As an artifact, it is unassuming. Twenty-five scraps of paper, yellowed by age and exposure, fixed on a red background. A casual glance could never reveal that these scraps tell an extraordinary story. It is a story that ranges from Antarctica to Guadalcanal to the remote northern wilds of the Korean peninsula. It is a story about radios, wars, and the United Nations. It is a story of the grit and resourcefulness of a solitary, wounded hostage. In short, it is the story of Marine Felix L. Ferranto.
Ferranto enlisted in the Marine Corps in August 1933 and trained as a radio operator. In the late 1930s he served a tour of duty at the American Legation in Peiping, China. While there, he was the tenant of a local woman who taught him a little of her language. Although he could not have known it at the time, this knowledge would one day save his life.
In 1939, Ferranto volunteered for the Antarctic Expedition under Admiral Richard Byrd. He was one of four men chosen from hundreds across the U.S. to crew the new Antarctic Snow Cruiser in this venture, for which he would be awarded a Congressional Gold Medal.[i] As the designated radio operator for the Cruiser on an expedition through extreme weather and terrain far from any kind of civilization, Ferranto honed his skills at on-the-fly maintenance and repair. This would come in handy when he returned to his Marine unit and was sent into battle at the advent of the Second World War.
In August 1942, Ferranto went ashore with the 1st Signal Company, 1st Marine Division in the first waves of combat on Guadalcanal. On D+1, his unit captured a Japanese communication and control center, and Ferranto himself repaired the damaged radio equipment within.[i] This transmitter station would become the nerve center of the famous Cactus Air Force, and its operation was made possible by Ferranto’s work in deciphering the Japanese radio markings and returning the pieces to full function.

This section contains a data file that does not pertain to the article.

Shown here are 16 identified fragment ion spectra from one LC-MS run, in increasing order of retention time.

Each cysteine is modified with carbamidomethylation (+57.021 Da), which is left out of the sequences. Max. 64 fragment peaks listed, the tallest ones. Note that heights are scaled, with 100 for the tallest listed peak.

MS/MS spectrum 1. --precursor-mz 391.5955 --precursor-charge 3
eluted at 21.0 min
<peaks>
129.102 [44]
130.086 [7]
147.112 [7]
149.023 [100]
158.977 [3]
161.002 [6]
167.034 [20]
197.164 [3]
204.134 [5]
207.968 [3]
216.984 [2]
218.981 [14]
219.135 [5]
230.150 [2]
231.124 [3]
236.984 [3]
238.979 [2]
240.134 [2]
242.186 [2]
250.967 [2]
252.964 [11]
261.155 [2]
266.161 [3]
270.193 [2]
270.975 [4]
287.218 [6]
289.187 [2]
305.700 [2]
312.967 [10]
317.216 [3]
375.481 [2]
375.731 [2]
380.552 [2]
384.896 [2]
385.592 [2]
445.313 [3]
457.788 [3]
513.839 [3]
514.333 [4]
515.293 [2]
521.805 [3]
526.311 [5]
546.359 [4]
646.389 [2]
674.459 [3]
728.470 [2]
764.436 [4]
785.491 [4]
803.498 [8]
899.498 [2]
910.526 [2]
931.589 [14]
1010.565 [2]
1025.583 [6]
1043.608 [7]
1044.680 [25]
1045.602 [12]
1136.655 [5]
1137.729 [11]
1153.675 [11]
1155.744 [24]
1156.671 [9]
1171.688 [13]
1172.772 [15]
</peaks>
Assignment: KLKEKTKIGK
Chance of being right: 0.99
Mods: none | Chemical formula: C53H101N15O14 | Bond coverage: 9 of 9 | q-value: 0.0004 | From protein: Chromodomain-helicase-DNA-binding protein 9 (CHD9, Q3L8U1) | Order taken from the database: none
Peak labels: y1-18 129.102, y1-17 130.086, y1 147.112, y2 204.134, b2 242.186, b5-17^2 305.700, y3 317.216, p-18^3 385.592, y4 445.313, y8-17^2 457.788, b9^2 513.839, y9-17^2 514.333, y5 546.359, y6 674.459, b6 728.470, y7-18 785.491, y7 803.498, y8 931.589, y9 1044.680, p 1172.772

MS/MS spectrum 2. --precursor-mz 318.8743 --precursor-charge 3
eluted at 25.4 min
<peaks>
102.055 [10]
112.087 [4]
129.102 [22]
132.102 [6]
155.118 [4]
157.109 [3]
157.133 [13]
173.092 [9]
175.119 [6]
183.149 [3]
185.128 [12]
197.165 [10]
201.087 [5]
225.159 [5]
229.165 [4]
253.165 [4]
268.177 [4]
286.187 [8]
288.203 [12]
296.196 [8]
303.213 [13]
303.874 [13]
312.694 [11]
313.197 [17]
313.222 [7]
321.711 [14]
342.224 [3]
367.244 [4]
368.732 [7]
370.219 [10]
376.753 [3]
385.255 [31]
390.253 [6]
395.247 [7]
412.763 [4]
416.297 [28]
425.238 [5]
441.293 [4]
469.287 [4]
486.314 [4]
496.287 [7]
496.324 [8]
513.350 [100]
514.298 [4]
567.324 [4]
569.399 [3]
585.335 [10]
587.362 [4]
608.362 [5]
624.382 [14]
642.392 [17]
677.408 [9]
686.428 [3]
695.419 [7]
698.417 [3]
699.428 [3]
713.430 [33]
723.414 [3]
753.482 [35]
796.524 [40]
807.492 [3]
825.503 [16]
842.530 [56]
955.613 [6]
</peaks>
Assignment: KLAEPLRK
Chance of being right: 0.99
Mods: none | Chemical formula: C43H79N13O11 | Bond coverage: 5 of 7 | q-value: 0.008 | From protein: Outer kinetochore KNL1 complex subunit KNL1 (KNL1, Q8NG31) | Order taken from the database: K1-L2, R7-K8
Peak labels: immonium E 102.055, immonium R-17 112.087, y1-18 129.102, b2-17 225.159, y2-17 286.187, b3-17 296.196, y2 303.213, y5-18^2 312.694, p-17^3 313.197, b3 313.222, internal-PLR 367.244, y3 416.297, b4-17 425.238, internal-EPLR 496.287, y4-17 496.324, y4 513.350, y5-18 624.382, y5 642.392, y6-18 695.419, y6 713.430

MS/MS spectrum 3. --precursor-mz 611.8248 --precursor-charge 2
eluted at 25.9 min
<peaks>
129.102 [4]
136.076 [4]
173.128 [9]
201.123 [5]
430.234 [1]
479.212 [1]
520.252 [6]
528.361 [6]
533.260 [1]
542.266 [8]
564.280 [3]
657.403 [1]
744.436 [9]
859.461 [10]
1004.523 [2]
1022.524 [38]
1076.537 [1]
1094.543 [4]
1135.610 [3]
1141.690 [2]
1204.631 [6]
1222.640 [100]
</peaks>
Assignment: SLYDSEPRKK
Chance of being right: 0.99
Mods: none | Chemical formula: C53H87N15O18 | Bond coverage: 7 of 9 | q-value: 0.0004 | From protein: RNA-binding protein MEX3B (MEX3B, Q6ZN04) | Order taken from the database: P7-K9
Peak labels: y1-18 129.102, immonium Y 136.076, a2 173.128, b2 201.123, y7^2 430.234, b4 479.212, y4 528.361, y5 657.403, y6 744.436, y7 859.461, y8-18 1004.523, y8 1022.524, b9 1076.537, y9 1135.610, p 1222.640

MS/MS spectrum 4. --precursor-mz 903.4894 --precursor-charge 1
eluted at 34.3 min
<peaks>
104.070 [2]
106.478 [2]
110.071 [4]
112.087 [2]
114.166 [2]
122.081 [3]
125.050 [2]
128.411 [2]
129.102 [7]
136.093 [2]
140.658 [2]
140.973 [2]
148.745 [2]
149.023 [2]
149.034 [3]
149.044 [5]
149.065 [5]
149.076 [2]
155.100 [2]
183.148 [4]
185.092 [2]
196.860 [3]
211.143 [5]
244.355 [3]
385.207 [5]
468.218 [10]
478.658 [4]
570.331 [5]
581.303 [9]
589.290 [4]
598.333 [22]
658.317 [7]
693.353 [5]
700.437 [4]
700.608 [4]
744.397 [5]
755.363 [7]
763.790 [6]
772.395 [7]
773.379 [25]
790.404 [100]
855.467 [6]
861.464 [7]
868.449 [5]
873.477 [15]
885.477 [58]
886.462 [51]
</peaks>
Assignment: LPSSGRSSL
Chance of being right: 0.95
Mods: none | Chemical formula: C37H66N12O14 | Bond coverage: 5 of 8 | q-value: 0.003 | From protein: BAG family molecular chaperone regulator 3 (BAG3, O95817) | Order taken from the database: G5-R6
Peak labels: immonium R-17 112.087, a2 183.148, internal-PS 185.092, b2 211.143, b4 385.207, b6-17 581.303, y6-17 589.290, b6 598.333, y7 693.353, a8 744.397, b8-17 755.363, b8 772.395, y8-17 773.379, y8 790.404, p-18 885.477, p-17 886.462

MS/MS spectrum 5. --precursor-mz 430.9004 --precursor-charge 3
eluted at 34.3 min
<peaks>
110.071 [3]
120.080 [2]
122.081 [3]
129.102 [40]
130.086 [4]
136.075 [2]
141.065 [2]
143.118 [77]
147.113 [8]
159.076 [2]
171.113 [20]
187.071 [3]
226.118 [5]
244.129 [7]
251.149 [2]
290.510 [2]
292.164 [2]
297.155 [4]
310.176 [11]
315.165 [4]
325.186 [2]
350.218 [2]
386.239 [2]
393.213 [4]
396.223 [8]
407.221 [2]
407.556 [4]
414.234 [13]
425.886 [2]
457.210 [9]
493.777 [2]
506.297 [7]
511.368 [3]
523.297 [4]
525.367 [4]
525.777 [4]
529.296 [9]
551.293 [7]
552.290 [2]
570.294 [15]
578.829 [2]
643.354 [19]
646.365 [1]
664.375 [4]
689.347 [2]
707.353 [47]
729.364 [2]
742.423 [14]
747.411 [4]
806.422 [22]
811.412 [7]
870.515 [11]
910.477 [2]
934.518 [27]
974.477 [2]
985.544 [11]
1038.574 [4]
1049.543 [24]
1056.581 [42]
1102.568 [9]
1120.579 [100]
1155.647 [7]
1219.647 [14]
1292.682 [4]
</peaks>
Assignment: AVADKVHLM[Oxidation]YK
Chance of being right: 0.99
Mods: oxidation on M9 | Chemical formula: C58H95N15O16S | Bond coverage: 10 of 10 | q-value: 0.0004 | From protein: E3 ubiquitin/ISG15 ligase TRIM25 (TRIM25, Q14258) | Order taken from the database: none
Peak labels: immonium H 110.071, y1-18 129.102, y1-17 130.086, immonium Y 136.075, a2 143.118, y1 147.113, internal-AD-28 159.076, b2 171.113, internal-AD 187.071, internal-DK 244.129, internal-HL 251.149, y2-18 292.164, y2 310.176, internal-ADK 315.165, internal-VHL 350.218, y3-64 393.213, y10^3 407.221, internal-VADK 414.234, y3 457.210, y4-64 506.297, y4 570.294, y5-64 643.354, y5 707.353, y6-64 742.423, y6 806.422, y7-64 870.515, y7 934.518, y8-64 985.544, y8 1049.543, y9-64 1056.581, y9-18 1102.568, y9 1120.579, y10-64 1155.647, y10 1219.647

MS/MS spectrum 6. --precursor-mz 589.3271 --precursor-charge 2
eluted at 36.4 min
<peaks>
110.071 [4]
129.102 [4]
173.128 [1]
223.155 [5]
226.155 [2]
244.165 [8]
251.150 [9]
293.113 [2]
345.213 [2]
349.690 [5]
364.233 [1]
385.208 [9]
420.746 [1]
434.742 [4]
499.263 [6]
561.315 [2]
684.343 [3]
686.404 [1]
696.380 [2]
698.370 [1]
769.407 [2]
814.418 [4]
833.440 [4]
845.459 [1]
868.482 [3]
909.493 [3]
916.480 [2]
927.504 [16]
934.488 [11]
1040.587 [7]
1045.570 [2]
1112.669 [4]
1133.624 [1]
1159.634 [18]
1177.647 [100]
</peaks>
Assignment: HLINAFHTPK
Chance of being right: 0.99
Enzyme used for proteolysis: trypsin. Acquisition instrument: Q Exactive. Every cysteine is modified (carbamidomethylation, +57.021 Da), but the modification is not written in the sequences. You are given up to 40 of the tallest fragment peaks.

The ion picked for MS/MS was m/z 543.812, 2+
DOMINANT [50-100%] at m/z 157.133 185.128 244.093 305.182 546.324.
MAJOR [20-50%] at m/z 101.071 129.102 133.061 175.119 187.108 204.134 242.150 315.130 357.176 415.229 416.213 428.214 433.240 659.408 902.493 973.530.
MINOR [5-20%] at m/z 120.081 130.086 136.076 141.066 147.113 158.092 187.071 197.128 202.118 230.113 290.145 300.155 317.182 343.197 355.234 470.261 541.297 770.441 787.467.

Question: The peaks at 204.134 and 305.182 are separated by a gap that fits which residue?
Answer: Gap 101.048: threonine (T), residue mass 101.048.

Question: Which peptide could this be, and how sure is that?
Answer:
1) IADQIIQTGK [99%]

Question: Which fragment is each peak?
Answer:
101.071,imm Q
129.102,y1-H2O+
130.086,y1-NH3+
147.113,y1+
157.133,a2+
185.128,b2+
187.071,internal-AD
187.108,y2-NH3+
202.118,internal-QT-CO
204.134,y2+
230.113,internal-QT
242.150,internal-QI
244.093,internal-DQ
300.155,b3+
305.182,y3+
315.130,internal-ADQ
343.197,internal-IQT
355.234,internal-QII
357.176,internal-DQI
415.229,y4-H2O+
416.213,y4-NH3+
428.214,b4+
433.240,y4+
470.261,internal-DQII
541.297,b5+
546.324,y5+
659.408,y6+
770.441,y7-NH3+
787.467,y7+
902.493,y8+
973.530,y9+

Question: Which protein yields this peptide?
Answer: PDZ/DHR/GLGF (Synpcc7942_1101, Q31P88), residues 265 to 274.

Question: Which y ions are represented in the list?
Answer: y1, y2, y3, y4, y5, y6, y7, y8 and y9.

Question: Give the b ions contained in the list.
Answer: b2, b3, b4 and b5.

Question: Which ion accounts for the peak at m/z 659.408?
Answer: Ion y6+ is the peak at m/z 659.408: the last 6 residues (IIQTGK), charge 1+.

His actions earned him a battlefield promotion to Marine Gunner, a warrant officer rank. He spent the postwar period in various radio and signal officer positions on the west coast, until he was once more ordered overseas in 1950. At nearly forty years old, having climbed from enlisted to officer rank over an already-colorful seventeen years in the Marine Corps, Ferranto was about to embark on the most harrowing ordeal of his career.
He arrived in Korea on the first day of the Inchon Landing in September 1950. By November, Ferranto was a Radio Relay Platoon Commander deployed with the forward echelon at Koto-ri, deep into the north. At 0730 on the bitterly cold morning of 28 November 1950, he left his relay station alone and headed north for the 1st Marine Advanced Division Command (ADC) at Hagaru-ri.[i] Unknown to both Ferranto and U.N. intelligence, the region was already saturated with Chinese troops, who had infiltrated from across the northern border and established roadblocks on every route of travel as the opening gambit in their Second Phase Offensive.